Defensive Coordinator Wink Martindale
Martindale: What a great opportunity it was for us to fly across the pond and represent this iconic organization to go play in that game against a great team and a great quarterback, which I told you the week prior. Really happy with our resiliency as a defense, our effort. There were a lot of guys who made a lot of big plays in the game, and I was just really happy for them and love the result at the end. With that, I'll open it up to questions.
Q: This is a game obviously against your former team. Is this a game you've had circled for a long time or feel any different than normal?
A: It's different just for this reason, I have a lot of friends on that other sideline. A lot of people that have meant a lot to me in my life. But whenever someone asks me about the Ravens, I always think about (Ravens Defensive Line Coach) Clarence Brooks, my dear friend. He's the one, and I've used it ever since, who said this game always has been and always will be about the players. That's the truth. So, in that essence, it's game six, but like I said I have a deep love for a lot of people over there. (Ravens Owner) Steve Bisciotti took care of my family for 10 years. Obviously, (Head Coach) John (Harbaugh) and I have coached together. I've coached with his dad, and I've known the family forever, he's like a brother. (Ravens General Manager) Ozzie Newsome was a mentor for me for 10 years over there and we helped build something that they're on their fifteenth year of doing right now. The exciting part about coming here is it's year one. We've just got to stay with the process, where we're going, and how we're going to get there.
Q: With all of those great things you talked about, why aren't you there? It's never been fully explained what happened at the end of last year.
A: I think that it's just one of those things. I always believe that wherever you're at is where you're supposed to be. John and I had conversations way back before they made the announcement of about where we wanted to be and what we wanted to do. I knew there was going to be a lot of movement in the NFL, and it has reenergized me to go someplace new and try to build it again. It was like I said, we're family, John and I are. It was nothing negative, it was just time. When I say it was just time, it was just time for both of us.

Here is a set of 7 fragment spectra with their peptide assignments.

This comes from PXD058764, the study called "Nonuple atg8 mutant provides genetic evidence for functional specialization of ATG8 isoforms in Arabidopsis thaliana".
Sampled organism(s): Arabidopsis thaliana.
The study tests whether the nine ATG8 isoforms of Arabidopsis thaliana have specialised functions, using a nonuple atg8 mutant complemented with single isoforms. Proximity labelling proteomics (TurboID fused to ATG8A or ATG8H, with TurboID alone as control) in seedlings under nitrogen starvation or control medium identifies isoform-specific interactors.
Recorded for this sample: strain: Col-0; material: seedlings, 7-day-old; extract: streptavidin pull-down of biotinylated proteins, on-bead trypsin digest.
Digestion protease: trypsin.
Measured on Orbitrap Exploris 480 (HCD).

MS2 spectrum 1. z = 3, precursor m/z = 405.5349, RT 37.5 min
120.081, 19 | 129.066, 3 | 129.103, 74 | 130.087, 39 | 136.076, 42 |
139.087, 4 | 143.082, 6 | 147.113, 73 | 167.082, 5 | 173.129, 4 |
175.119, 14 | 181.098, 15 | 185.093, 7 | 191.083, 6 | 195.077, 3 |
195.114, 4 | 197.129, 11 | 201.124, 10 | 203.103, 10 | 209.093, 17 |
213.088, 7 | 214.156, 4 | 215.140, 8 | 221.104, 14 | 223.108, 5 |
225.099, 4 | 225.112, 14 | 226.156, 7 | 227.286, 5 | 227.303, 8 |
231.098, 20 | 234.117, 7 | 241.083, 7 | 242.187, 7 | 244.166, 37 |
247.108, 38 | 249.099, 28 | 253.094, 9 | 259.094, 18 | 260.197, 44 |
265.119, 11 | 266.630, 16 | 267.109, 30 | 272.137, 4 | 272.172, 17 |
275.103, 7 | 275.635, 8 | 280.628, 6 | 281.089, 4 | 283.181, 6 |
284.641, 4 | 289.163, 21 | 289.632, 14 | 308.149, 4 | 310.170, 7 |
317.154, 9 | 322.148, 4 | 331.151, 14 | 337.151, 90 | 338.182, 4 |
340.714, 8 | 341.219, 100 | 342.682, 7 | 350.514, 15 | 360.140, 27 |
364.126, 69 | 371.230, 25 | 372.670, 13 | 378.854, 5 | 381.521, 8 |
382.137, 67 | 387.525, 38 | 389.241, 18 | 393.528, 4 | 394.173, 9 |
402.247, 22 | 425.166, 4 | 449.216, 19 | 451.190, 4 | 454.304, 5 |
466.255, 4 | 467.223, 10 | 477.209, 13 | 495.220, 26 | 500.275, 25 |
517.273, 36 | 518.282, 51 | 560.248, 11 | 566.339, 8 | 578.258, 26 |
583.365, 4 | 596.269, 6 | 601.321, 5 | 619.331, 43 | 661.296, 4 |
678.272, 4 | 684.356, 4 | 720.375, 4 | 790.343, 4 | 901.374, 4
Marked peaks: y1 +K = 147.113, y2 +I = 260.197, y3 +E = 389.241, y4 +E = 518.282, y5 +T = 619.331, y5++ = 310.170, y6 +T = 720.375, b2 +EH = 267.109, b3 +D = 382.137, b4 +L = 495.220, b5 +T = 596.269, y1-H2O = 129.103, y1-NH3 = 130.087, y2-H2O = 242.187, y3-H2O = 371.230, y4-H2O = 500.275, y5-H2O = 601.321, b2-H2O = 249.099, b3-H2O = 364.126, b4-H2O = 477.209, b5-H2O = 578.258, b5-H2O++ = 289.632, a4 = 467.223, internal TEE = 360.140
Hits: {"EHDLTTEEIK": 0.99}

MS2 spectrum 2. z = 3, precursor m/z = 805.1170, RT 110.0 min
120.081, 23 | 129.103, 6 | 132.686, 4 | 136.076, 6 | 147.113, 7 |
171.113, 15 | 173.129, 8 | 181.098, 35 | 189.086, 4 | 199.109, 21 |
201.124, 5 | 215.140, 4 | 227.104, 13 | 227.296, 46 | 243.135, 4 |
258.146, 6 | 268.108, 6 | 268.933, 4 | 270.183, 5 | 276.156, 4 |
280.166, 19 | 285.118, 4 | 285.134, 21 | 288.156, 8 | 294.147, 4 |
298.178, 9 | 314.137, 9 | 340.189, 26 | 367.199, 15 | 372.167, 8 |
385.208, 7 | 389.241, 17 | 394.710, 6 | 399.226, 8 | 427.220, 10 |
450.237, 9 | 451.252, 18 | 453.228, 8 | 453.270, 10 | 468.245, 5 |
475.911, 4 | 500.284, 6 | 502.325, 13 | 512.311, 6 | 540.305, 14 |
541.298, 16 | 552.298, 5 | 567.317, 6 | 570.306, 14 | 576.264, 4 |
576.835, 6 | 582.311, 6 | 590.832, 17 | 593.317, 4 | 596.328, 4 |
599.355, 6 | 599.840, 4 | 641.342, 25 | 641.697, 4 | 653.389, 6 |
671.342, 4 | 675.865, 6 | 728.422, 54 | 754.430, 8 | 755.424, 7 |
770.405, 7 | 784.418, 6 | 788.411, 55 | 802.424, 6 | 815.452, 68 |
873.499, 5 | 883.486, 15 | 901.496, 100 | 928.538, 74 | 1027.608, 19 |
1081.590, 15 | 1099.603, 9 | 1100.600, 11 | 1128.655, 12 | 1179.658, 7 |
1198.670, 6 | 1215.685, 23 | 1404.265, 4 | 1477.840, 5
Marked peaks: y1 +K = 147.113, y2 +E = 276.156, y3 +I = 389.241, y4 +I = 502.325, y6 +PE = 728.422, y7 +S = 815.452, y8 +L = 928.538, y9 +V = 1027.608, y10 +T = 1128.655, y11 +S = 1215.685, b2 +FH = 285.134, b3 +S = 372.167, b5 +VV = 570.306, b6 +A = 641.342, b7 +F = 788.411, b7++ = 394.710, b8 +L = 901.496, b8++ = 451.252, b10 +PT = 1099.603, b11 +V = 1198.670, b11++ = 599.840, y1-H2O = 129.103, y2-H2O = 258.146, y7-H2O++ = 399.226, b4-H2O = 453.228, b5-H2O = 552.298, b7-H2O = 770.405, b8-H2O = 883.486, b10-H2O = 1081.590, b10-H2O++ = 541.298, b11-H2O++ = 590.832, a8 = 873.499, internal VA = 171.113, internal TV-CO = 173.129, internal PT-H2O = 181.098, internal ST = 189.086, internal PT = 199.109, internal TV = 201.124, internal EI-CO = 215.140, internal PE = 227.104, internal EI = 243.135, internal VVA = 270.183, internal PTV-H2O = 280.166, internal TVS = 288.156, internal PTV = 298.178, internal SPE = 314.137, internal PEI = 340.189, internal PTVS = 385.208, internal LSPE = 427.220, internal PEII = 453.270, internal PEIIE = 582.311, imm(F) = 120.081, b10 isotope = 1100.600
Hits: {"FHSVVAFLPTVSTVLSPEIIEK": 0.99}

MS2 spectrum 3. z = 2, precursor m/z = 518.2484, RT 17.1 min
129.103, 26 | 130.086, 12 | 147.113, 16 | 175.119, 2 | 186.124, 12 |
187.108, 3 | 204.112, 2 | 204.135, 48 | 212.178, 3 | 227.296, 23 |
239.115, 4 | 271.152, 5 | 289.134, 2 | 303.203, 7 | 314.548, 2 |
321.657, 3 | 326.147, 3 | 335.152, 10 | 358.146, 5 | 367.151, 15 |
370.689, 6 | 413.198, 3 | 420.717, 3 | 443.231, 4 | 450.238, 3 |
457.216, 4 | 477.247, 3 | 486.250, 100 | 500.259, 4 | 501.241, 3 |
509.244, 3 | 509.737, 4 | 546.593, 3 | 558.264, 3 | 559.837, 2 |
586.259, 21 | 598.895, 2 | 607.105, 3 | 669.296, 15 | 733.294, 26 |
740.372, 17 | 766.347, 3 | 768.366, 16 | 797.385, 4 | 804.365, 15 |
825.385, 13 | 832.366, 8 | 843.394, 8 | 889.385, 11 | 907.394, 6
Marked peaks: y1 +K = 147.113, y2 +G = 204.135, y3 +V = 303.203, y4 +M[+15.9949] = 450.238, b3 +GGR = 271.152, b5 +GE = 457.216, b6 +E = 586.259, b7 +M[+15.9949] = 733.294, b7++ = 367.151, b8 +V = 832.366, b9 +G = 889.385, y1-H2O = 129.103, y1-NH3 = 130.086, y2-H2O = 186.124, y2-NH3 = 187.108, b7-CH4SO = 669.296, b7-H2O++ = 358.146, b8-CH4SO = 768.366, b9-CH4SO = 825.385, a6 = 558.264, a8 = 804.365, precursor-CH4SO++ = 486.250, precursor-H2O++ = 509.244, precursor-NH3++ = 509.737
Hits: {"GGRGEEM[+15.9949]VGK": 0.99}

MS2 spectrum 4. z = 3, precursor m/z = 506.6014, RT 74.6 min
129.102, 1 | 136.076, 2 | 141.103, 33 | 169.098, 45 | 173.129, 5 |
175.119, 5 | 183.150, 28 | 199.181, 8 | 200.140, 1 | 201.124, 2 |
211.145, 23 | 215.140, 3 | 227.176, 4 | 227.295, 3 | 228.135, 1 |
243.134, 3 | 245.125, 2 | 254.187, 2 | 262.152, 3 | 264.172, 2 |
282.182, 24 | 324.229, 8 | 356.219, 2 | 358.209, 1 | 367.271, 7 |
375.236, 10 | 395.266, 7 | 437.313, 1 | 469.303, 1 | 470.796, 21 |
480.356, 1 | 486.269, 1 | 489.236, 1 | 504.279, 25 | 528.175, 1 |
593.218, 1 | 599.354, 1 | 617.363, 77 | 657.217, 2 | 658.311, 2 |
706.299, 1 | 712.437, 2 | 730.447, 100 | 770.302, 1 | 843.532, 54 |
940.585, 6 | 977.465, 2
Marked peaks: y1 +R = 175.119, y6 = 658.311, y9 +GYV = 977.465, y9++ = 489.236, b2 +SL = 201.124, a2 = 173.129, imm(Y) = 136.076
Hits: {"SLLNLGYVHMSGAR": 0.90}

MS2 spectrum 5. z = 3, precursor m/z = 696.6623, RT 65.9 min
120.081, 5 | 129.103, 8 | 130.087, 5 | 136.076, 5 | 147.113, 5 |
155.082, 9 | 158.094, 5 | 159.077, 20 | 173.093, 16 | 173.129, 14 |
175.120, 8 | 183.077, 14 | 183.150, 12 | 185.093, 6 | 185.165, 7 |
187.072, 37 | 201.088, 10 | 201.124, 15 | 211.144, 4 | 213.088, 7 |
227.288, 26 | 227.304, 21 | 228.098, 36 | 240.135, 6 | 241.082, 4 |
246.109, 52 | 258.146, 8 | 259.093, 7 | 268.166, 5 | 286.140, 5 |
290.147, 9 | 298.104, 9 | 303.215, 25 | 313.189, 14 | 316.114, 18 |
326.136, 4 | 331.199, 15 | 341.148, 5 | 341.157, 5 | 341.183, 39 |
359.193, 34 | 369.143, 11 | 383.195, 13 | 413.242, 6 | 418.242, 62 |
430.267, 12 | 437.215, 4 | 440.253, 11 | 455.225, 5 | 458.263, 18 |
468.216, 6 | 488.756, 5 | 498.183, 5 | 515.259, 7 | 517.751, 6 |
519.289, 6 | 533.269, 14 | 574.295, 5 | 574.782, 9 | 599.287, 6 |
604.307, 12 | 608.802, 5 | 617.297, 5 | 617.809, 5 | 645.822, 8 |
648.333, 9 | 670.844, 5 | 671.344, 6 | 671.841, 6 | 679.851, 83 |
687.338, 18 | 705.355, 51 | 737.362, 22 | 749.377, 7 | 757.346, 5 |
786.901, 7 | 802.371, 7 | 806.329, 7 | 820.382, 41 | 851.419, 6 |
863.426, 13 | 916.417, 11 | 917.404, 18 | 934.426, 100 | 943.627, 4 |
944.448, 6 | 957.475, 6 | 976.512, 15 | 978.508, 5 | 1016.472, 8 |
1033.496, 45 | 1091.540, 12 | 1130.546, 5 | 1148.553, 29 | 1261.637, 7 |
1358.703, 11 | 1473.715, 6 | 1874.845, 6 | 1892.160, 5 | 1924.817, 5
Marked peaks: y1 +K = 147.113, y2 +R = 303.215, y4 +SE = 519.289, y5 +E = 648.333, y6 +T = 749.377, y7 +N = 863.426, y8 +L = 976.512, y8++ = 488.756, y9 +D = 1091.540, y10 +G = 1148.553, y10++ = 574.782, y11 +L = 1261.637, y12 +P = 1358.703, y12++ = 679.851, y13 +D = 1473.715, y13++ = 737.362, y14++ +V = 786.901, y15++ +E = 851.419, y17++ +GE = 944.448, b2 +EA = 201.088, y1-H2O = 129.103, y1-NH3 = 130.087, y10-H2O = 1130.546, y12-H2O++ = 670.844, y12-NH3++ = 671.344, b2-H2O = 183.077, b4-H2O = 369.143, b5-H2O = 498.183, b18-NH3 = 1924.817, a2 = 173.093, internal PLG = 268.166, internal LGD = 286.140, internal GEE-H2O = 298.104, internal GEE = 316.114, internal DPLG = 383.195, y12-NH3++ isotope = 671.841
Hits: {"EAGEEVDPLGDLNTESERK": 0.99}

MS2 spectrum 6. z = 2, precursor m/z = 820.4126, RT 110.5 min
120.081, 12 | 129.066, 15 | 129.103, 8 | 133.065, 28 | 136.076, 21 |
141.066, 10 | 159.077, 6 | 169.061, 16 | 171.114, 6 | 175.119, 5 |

Q: You dealt with a lot of secondary injuries there and finished last in pass defense. You've dealt with a lot of injuries here this year in your secondary and I think you're number eight in the NFL right now. Why have you been able to be successful against the pass?
A: I think there's a lot of things that you have to handle with just the different things that happen in a game, first of all, but I give credit to (Defensive Backs Coach) Jerome Henderson and (Assistant Defense Backs Coach) Mike Treier. Jerome's in charge of the secondary and they've just had guys stepping up and just being ready to play. I think that we've handled the series of events well as a defense. Knock on wood, we haven't given up the big pass yet, the long one. That's what we're trying to do is keep that number low, but we've got a great challenge this week.
Q: Your defense plays with a lot of emotion and a lot of energy. This week, do you try to tone down the emotion because it's the Ravens or do you feed into that?
A: I want this game to be about them. I think Dabs alluded to this earlier. In coaching, we're gypsies anyway. Now I happened to be there for 10 years, which is a long time. I was also in Oakland, and I was also in Denver. For coaches, that's just the way our profession is. Is there a little competitive spirit in you when you go play a team you used to work for? Sure, there is. I'm not going to deny that. Everybody knows that. But as far as circling the game and everything else, this is just the next game. We've had success approaching it that way. We empty the tank on Sunday and we fill it up the rest of the week. I just think that's how you have to approach it. What I tell the players all the time is, 'what I owe you during the game is my composure. That's where I show you my athleticism is keeping my composure, so you're always thinking about the next play'. There's some people telling me that I need to be more animated on the sidelines and you're not going to be animated if you're thinking about the next play, what you're going to call next. It's like when you watch two people playing chess, if a guy makes a great move, he doesn't stand up out of the chair and chest bump somebody because he did it.